Most of the plant requirements for optimal growth (air, water, and nutrient supply, and mechanical support) are closely linked with the basic physical properties of the growth media. Oxygen and nutrients supply to plant roots occur predominantly by diffusion, and gas and solute diffusivity are the key parameters controlling the diffusive movement of oxygen and nutrients in the root zone. As one among several essential aspects of optimal porous media design for plant growth, this study presents a diffusion-based characterization of four aggregated growth media. To account for the observed large percolation threshold for gas diffusivity in the selected media, we presented an Inactive Pore and Density Corrected (IPDC) model which could describe well the measured gas diffusivity in both inter- and inter-aggregate pore regions. A strong relation (r2 = 0.98) between percolation threshold for gas diffusivity and mean particle (aggregate) diameter was identified and suggested to be used in future design models. The concept of critical windows of diffusivity (CWD) was suggested based on the air content range where gas diffusivity (hence, oxygen supply) and solute diffusivity or the analogous electrical conductivity (hence, nutrient supply) are above pre-defined, critical minimum values. Based on different critical values for gas diffusivity under terrestrial and Martian conditions, the four growth media were compared. Overall, the analyses suggested that particle (aggregate) sizes between 0.25mm and 5 mm will likely fulfill diffusion requirements when designing safe plant growth media for earth and space. The CWD concept was also applied to a natural volcanic ash soil (Nishi-Tokyo, Japan), and natural volcanic ash soil exhibited a CWD performance fully comparable with the best among the aggregated growth media.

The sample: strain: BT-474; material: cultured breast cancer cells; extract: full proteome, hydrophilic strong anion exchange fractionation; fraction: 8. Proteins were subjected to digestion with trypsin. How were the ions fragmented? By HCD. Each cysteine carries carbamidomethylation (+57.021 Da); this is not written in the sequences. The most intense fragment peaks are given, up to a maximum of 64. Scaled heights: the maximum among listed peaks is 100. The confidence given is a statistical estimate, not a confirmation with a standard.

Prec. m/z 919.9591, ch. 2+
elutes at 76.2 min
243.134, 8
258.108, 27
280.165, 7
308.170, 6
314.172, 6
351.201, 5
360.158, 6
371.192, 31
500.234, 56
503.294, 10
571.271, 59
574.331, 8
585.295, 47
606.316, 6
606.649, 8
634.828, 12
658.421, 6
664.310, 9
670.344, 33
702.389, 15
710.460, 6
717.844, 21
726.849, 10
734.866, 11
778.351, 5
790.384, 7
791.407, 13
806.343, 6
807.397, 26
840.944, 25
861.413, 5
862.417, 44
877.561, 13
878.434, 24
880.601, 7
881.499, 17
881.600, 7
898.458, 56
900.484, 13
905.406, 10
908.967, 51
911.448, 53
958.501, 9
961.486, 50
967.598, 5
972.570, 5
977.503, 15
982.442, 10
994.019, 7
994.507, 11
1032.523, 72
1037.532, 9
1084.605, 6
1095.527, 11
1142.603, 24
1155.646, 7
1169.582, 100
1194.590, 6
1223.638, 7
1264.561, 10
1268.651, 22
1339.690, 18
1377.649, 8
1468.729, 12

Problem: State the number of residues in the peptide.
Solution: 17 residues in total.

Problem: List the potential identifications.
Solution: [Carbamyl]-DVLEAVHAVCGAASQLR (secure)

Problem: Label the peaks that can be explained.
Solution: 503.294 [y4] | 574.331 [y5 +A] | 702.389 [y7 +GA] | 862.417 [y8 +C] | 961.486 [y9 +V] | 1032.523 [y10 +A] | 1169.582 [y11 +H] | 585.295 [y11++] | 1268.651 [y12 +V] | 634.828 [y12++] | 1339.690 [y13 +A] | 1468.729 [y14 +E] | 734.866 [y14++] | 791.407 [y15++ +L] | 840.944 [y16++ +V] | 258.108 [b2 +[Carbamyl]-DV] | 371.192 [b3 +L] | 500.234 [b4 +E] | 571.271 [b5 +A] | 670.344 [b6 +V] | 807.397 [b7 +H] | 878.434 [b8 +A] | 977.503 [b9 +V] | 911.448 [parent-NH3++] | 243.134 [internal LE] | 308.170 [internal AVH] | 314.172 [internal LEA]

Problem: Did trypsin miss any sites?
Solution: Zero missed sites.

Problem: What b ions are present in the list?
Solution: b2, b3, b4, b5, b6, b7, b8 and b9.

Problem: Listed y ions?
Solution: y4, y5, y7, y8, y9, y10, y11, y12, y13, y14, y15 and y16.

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ASA, CSSA, or SSSA international annual meeting, 2012